In recent years, the Israel Defense Forces have stepped up its operations to disrupt the illegal trafficking of narcotics from the Sinai Peninsula in Egypt into Israel.

This was once a mission that was more of an Israel Police focus than a military one, but the IDF recognized that if drug smugglers could prove an ability to conduct cross-border infiltrations, then terrorists would be quickly following suit.

As a result, the military teamed up with the Israel Police and other security organizations to tackle this phenomenon head-on. The result has been an estimated 50 percent reduction in the number of smuggling runs made per year, which once numbered in the hundreds.

The drop represents a reaffirmation of Israeli sovereignty over an area that has been prone to multiple challenges in the past.

ISIS in Sinai, known as Sinai Province, is not cooperating with the drug traffickers of Sinai—quite the contrary. The jihadist puritanical outlook of Sinai Province members object to the selling of drugs, and the drug smugglers have been known to enter into firefights with ISIS in Sinai on a regular basis.

Local workers at a resort in the Sinai Peninsula in Egypt on Oct. 4, 2021. Photo by Yossi Aloni/Flash90.

Historically, Bedouin tribes have been moving goods between the Negev Desert region and the Sinai Peninsula long before Israel was established with its modern borders.

Before smugglers, it was people who were crossing over into Israel in the form of tens of thousands of African migrants. That flow came to a total stop when Israel built its 245-kilometer (152-mile) barrier from Eilat to the Gaza-Israel border, completing most of the work in 2013.

The “Sand Clock” barrier comes with an array of advanced radars and cameras that provide early warnings about approaches to the fence.

Those means alone were not sufficient, however, to stop the smugglers in time. The IDF’s Yoav territorial brigade—once known as the Eilat brigade—has stepped up its efforts considerably as a result against the smugglers.

Meanwhile, Israel remains on alert for any attack by ISIS’s Sinai branch, even though in recent years this terror organization has focused all its attacks on Egyptian security personnel.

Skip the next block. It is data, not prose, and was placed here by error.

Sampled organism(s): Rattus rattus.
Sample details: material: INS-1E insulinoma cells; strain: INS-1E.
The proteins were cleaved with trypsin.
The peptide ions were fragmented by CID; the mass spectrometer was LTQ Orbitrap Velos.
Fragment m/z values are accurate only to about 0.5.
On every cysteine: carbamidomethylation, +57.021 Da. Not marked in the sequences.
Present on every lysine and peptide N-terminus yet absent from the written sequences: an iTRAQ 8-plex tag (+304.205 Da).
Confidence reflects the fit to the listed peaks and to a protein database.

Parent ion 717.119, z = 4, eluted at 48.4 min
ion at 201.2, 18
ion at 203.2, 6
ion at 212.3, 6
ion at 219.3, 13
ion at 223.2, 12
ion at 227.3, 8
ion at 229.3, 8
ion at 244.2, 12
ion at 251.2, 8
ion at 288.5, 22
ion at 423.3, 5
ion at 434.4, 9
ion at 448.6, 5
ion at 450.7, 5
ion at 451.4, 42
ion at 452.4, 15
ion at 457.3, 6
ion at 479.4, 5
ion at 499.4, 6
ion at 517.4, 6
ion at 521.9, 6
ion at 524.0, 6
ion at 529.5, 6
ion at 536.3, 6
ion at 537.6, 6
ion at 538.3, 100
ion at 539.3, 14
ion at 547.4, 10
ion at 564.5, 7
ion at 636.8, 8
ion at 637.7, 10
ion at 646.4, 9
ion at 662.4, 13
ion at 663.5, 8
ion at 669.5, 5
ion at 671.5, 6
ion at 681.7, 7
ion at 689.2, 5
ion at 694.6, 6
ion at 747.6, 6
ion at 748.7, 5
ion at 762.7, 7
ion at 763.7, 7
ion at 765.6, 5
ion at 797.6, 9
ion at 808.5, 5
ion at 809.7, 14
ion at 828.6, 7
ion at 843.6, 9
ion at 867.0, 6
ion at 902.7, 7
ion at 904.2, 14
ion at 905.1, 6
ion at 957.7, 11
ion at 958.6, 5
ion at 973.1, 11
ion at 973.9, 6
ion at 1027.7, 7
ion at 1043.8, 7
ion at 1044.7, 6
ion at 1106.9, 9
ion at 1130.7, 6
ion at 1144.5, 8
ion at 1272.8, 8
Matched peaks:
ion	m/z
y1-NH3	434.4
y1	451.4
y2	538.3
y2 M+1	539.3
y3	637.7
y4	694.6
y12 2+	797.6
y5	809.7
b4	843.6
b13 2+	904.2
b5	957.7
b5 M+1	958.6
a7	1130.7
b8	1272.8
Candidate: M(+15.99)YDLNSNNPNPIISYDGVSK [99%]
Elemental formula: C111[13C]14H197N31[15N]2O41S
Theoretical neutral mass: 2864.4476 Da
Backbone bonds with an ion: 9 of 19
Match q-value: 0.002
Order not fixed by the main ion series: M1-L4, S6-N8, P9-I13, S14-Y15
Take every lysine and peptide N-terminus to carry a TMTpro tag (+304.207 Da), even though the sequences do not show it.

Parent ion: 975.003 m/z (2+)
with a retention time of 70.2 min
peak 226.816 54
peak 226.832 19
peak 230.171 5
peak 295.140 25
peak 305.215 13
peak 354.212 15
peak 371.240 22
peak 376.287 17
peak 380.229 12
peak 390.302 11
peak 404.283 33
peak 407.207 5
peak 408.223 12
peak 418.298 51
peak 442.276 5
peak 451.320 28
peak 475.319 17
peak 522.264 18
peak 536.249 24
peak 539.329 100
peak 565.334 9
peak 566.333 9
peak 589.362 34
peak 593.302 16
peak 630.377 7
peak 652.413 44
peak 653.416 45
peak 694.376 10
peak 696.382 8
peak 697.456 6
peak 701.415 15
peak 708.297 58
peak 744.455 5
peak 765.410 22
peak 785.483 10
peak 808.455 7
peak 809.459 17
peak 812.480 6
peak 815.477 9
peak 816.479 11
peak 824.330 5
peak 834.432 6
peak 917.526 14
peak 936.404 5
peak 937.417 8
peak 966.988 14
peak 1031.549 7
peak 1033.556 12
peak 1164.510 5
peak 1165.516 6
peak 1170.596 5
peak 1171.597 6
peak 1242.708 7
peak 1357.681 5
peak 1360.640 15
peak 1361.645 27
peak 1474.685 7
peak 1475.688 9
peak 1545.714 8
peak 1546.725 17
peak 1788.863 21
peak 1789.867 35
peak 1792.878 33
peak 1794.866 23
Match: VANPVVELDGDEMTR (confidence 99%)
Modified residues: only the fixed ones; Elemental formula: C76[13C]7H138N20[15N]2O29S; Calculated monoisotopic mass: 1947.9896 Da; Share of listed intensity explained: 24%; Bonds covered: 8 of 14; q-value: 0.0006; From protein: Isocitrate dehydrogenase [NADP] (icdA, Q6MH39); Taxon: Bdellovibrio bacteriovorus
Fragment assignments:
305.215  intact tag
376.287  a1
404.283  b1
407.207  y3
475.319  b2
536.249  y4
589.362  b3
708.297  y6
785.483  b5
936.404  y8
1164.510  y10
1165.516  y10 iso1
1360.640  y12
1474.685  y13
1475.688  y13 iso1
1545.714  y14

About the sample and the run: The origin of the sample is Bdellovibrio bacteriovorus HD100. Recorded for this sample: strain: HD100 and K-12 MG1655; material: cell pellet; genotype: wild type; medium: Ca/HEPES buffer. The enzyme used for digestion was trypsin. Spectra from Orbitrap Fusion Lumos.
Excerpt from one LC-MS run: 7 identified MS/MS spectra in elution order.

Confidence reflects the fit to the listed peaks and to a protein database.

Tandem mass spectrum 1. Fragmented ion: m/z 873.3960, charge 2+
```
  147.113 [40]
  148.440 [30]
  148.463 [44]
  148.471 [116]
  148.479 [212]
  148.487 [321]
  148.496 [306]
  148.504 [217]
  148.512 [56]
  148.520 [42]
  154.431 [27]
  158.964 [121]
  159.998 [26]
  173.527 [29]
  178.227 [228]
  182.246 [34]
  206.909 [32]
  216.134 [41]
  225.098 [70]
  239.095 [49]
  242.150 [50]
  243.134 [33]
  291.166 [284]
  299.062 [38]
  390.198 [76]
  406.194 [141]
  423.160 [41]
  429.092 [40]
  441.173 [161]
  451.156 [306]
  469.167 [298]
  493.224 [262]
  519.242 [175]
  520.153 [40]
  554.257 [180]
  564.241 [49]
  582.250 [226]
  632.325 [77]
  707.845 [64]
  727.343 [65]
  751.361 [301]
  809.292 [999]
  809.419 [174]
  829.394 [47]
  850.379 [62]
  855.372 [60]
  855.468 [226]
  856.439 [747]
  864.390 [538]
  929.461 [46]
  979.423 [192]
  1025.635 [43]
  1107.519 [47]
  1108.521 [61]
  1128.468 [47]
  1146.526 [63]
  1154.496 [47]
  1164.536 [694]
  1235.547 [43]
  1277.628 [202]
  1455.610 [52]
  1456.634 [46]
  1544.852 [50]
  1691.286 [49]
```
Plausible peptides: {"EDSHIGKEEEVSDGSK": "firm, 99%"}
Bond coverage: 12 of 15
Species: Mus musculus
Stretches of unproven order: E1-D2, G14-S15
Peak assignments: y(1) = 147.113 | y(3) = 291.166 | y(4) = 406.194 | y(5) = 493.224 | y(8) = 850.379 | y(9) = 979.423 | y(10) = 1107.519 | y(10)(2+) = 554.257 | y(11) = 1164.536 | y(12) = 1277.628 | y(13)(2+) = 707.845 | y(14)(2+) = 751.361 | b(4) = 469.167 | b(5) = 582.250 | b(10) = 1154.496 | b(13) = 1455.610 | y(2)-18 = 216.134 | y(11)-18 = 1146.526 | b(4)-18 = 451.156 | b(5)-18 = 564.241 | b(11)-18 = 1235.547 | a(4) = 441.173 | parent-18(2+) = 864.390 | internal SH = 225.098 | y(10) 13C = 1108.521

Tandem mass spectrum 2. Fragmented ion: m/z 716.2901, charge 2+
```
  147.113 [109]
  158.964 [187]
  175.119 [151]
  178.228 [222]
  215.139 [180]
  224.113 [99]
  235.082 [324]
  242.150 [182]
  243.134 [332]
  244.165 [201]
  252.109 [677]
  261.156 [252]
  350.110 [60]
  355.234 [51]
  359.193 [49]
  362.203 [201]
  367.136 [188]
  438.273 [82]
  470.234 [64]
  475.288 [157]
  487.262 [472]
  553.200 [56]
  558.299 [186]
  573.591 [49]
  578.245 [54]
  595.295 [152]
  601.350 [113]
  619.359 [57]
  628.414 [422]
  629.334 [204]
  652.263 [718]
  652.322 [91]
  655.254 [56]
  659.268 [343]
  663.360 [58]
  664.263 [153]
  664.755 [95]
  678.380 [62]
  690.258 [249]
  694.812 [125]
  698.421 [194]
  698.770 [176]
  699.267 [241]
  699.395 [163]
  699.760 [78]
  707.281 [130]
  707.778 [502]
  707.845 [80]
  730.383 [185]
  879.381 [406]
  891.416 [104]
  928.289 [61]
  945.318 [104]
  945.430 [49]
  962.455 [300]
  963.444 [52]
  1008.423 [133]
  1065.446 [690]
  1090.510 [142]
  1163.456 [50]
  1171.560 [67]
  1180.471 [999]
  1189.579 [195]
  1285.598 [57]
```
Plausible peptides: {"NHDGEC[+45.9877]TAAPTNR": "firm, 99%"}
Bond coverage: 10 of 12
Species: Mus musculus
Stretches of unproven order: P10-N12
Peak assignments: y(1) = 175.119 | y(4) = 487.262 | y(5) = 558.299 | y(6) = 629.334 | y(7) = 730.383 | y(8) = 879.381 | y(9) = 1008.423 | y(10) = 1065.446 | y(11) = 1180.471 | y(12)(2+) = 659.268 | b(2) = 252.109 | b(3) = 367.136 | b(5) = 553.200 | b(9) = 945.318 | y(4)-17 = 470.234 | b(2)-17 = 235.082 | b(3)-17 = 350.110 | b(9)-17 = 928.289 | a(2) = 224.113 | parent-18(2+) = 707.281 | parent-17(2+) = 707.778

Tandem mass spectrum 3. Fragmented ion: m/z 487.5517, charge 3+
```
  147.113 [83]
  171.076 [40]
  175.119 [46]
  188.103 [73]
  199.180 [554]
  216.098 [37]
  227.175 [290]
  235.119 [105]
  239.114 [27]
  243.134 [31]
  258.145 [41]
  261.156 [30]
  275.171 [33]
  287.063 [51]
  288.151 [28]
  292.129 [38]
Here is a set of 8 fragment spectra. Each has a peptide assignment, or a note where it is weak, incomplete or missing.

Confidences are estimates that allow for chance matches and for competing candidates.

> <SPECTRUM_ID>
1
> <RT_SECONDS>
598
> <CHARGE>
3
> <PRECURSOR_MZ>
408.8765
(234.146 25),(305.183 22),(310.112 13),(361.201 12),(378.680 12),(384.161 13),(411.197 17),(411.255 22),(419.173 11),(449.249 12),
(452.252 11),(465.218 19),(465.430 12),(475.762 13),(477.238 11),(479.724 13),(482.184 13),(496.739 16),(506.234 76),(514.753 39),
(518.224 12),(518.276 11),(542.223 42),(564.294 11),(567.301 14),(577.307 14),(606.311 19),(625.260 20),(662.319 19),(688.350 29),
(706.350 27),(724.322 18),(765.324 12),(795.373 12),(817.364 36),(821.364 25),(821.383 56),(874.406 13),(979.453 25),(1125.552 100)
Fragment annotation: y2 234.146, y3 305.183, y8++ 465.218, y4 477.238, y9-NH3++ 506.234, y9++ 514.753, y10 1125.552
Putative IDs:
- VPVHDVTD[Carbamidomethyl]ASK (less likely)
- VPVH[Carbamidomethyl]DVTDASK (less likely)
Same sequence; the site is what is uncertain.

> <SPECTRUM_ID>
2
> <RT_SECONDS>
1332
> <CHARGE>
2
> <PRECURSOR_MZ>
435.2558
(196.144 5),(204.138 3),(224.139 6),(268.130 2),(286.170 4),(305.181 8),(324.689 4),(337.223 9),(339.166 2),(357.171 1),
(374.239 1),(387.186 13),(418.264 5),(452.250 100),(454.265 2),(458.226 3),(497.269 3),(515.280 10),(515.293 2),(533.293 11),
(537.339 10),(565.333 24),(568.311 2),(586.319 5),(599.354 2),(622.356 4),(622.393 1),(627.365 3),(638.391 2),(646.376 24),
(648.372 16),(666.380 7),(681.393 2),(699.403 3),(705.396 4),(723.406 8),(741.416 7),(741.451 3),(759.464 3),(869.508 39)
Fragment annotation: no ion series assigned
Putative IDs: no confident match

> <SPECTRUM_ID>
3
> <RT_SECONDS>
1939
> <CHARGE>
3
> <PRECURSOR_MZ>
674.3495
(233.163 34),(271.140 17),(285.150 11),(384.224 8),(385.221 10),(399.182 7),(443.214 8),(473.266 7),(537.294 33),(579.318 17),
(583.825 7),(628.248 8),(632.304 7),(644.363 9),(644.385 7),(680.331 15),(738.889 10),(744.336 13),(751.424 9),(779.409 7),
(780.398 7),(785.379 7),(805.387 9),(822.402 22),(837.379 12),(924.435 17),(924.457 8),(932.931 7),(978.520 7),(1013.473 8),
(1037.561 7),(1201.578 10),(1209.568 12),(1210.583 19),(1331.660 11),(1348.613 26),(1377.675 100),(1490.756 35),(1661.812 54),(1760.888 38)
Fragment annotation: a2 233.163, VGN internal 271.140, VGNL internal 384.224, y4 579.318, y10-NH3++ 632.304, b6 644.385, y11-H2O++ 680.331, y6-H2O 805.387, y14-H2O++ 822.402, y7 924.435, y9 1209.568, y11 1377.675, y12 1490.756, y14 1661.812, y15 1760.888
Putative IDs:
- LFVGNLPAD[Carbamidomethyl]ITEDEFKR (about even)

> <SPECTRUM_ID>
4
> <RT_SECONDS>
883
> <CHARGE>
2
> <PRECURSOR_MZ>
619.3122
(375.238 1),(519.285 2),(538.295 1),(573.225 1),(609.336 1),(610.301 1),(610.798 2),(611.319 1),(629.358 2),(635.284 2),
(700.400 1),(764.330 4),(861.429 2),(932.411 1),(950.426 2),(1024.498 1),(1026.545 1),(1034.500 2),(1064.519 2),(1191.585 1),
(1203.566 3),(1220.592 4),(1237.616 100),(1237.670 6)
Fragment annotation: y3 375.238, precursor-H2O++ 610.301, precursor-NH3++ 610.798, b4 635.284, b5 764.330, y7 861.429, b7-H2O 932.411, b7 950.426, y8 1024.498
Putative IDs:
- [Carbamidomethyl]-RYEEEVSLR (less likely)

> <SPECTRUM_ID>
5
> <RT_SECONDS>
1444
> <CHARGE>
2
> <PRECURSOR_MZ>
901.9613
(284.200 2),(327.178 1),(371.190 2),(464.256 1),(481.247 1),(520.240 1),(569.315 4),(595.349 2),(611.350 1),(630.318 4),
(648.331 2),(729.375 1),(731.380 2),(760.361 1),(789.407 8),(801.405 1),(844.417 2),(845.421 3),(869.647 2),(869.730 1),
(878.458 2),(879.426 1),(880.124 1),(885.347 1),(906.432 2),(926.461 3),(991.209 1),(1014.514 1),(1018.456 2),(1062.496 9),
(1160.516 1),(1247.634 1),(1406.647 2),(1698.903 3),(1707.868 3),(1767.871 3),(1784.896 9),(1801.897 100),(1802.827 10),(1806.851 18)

Boosted defenses of tourist hubs

The shift in focus has not caused Israel to lower its guard. ISIS’s predecessor, Ansar Beit Al-Maqdes, carried out the deadly cross-border attack into Israel in 2011, in which terror cells fired machines guns and anti-tank missiles at Israeli buses and cars, killing eight Israelis and injuring 40. The IDF killed seven terrorists in return fire.

ISIS in Sinai is better organized than terror cells in the West Bank and operates more effectively. It is ideologically as hostile to Israel as ever. As a result, the IDF continues to prepare operational means to deal with potential attacks from Sinai, defensively and offensively.

However, ISIS in Sinai has also been pummeled by a determined Egyptian counter-terrorism operation that began in 2018. That was when Cairo lost patience with losing hundreds of its security personnel every year. It also began arming members of the Tarabin Bedouin tribe and to recruit them in the war on ISIS.

Further to the south, Egypt has strengthened its defenses of tourist hubs like Taba and the beach resorts, leading Israel’s National Security Council to scale back its warning for the area in August, a development not seen in many years.

The IDF is, for its part, ready to open the border in the event of future attacks to quickly allow Israeli tourists to return. The 2004 Sinai bombings serve as a reminder that even though the threat has decreased, it has not entirely vanished.

Much has improved since then security-wise, however, and Egypt and Israel are both equally determined to prevent any attacks along their shared border as they both monitor the situation with vigilance to common threats.

People traveling to Egypt via the Taba border crossing in the southern Israeli city of Eilat on March 30, 2021. Photo by Flash90.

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